Bookmark   March 16, 2010 at 2:28PM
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l_mtl

My best advice: don't do it. You are lucky to know about this before you sign...

We bought a house which was an estate sale (no info, no warranty). During big thunderstorms, water gets in where the wall meet the floor. We had gutters installed, regraded, installed a sump pump... about once or twice every summer, water gets in... the neighbor (who has the house attached to ours; it is a semi-detached house) had an expensive french drain job done, but still gets water. This is not a problem with a simple and cheap fix, believe me. A clear crack would be a much easier thing to fix. We are now looking into inside drains, but the opinions are very mixed on the possible chances of succes (after many thousands of dollars...).

Our basement is not suitable for any permanent livable space. We store things down there, but everything has to be on some sort of shelve at least a couple of inches from the floor...

This is a constant source of aggravation for us. Everytime it rains, I am afraid water will get in the basement. I would have never bought the house if I had known. It will also be a big issue at resale.

My 2 cents,

Lyne

    Bookmark   March 18, 2010 at 4:40AM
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kevingalaxy

My 2 cents, as much as it hurts, don buy it. it can be a head ache, you might have structural problems underneath etc etc, but what do i know. get in a good inspector and let them look over it properly, maybe even get in an expert. Sounds like its running down the side of yoru house and up through the floor. Maybe new gutters will do the trick?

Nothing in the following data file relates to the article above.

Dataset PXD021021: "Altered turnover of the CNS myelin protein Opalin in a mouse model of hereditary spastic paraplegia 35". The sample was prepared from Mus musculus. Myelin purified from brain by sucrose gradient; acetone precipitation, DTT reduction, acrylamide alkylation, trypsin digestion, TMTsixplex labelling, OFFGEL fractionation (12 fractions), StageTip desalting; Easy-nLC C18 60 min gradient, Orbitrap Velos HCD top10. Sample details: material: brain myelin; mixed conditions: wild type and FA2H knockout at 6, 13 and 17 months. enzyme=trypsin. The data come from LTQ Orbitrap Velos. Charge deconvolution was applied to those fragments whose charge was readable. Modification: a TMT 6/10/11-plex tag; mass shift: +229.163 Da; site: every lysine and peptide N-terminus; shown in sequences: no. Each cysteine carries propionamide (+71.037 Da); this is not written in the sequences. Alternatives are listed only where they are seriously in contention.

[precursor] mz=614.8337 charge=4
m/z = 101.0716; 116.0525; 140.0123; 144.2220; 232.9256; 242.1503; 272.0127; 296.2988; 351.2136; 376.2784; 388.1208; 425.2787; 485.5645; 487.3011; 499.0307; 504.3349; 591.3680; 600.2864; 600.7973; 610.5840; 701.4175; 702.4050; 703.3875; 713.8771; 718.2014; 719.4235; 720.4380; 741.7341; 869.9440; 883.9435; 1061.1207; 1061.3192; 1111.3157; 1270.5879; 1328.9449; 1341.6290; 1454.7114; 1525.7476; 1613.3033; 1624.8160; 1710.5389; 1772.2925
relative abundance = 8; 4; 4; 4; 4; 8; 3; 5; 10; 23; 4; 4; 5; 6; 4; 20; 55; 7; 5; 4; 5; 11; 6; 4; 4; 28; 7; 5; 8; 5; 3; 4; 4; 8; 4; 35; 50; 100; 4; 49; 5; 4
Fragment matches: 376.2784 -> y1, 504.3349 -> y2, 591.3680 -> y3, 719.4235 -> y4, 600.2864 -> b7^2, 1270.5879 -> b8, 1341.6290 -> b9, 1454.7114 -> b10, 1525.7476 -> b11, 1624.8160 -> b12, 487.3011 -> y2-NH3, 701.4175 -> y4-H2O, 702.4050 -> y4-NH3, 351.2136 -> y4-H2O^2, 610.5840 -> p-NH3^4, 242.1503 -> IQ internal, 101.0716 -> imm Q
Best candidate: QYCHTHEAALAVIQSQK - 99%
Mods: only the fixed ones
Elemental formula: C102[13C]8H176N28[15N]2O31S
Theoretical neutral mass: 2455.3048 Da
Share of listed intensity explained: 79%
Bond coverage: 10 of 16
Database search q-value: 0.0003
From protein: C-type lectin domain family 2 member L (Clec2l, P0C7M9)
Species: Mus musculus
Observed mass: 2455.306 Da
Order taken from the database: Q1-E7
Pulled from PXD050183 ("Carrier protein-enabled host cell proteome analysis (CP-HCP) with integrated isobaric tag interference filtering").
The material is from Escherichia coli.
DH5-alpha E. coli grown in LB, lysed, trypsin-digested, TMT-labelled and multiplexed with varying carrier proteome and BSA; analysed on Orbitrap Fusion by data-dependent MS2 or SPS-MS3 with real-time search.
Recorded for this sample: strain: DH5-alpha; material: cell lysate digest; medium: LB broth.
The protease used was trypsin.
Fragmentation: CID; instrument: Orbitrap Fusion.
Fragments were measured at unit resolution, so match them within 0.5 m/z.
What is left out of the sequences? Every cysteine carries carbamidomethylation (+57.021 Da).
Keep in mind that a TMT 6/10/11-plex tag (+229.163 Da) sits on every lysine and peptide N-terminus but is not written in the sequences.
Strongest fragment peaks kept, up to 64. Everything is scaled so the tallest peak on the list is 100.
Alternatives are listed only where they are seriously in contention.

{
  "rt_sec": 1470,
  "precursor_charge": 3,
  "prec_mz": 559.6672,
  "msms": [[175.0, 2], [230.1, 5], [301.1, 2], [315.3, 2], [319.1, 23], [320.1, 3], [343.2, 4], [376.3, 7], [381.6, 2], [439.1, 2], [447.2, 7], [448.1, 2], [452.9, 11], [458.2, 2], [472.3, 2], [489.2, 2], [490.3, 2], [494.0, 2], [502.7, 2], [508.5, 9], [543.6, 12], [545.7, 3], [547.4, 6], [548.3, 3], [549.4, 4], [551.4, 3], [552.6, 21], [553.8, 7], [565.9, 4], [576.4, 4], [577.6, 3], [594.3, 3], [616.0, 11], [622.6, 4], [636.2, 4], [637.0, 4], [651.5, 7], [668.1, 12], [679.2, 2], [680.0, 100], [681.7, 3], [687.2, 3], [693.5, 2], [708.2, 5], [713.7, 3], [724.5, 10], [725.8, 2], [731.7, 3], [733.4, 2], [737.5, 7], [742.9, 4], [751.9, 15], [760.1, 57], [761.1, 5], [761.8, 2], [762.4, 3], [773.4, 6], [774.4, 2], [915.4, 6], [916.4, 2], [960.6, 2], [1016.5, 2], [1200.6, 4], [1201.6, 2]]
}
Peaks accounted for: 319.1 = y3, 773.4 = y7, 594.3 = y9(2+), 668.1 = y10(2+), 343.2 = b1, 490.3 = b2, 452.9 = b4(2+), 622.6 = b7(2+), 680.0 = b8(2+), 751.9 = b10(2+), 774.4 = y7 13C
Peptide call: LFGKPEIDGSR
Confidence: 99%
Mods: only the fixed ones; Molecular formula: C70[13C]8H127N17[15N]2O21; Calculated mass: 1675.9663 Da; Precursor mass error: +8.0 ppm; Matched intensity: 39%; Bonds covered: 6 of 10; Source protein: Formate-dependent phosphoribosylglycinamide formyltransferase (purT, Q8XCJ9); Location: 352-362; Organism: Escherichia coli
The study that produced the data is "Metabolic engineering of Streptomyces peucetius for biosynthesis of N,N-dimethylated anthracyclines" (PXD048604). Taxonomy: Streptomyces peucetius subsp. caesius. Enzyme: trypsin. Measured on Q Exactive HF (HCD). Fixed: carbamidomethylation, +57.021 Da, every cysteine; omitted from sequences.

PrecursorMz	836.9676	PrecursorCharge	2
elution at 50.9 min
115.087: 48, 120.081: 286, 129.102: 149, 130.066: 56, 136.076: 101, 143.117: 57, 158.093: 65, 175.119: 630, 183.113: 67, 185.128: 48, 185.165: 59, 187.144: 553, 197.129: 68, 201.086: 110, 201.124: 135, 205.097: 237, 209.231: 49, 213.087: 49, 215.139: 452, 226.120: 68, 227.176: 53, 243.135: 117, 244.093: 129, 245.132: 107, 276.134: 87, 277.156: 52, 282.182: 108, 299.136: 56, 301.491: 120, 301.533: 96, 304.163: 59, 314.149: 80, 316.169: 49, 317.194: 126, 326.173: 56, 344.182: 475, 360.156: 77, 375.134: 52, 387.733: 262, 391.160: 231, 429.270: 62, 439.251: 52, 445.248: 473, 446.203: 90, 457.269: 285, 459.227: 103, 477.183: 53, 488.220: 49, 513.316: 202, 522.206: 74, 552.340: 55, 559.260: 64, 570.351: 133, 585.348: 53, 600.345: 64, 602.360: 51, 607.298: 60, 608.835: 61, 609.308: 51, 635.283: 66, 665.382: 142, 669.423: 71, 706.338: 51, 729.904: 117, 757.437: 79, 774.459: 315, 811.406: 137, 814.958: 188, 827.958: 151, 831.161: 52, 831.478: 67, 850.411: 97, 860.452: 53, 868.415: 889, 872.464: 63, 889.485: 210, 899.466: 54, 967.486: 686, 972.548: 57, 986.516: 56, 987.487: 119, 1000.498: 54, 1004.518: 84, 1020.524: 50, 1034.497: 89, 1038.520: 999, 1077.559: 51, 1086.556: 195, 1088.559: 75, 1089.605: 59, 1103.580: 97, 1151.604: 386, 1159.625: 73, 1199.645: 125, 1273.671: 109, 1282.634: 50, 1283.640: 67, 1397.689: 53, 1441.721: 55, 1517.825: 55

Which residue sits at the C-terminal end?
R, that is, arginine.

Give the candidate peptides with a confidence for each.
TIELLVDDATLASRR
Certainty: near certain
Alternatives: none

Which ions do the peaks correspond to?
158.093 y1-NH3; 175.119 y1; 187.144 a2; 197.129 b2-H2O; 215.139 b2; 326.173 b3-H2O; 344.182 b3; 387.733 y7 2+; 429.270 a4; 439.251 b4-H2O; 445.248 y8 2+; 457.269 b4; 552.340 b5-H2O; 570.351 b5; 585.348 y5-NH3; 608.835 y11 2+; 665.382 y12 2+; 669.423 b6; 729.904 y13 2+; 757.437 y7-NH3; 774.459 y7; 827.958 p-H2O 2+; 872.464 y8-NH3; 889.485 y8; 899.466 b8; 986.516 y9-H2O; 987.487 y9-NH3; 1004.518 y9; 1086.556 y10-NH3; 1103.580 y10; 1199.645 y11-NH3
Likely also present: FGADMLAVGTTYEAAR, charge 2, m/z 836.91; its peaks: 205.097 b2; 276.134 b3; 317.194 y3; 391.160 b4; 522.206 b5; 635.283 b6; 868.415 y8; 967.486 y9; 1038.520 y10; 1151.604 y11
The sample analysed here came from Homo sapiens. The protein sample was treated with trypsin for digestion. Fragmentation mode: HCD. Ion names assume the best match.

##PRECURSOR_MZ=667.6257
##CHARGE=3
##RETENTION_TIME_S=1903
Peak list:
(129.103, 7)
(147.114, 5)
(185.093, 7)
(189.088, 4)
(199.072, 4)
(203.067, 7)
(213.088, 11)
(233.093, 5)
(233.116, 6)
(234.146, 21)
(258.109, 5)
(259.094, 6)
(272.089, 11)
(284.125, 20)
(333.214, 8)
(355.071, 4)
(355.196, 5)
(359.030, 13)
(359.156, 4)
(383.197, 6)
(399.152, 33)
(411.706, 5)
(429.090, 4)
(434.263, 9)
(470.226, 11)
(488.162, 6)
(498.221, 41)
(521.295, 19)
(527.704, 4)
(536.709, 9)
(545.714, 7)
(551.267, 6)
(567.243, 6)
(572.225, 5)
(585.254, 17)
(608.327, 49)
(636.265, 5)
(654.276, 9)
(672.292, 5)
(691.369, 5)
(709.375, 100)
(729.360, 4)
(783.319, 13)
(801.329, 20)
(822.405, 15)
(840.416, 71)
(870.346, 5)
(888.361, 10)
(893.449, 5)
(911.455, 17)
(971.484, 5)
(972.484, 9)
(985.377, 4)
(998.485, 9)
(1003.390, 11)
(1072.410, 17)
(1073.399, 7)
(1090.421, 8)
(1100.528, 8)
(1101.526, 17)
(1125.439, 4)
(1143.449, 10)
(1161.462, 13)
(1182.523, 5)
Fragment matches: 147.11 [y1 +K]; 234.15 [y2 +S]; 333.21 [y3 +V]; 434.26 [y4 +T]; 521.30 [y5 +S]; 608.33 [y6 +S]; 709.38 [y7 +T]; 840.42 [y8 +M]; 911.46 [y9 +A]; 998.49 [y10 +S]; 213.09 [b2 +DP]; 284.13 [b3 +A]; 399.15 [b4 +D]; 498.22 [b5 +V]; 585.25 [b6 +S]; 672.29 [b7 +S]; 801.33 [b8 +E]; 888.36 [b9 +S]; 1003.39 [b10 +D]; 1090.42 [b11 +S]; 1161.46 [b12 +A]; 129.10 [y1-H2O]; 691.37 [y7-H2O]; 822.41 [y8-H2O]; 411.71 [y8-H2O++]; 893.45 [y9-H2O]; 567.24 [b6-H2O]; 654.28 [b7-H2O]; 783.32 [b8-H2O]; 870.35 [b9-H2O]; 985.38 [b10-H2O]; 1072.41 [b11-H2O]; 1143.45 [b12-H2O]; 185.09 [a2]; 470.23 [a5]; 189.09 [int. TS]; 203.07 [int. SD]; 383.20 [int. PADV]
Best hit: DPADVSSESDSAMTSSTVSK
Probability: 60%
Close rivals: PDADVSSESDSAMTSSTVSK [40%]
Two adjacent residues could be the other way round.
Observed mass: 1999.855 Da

Bookmark   April 1, 2010 at 2:09PM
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bio-modified

Sounds interesting. I would bet that the house had the same issues as my parents did until I used dryloc (two coats)on the walls and patch a few rods holes that the water was comming through the poured foundation. It had settled after 40 years and after I added longer run offs for the downspouts most of the water sepage stoped, but as well the water comming down from the downspout next to the driveway was somehow seeping under the driveway and through the basement wall somehow. Dryloc took care of that along with using dyke cement. I would not buy a house like that unless they took 10 grand less for the problems to be fix. You could be facing all new drain tile around the home which is expensive.

    Bookmark   April 6, 2010 at 10:59PM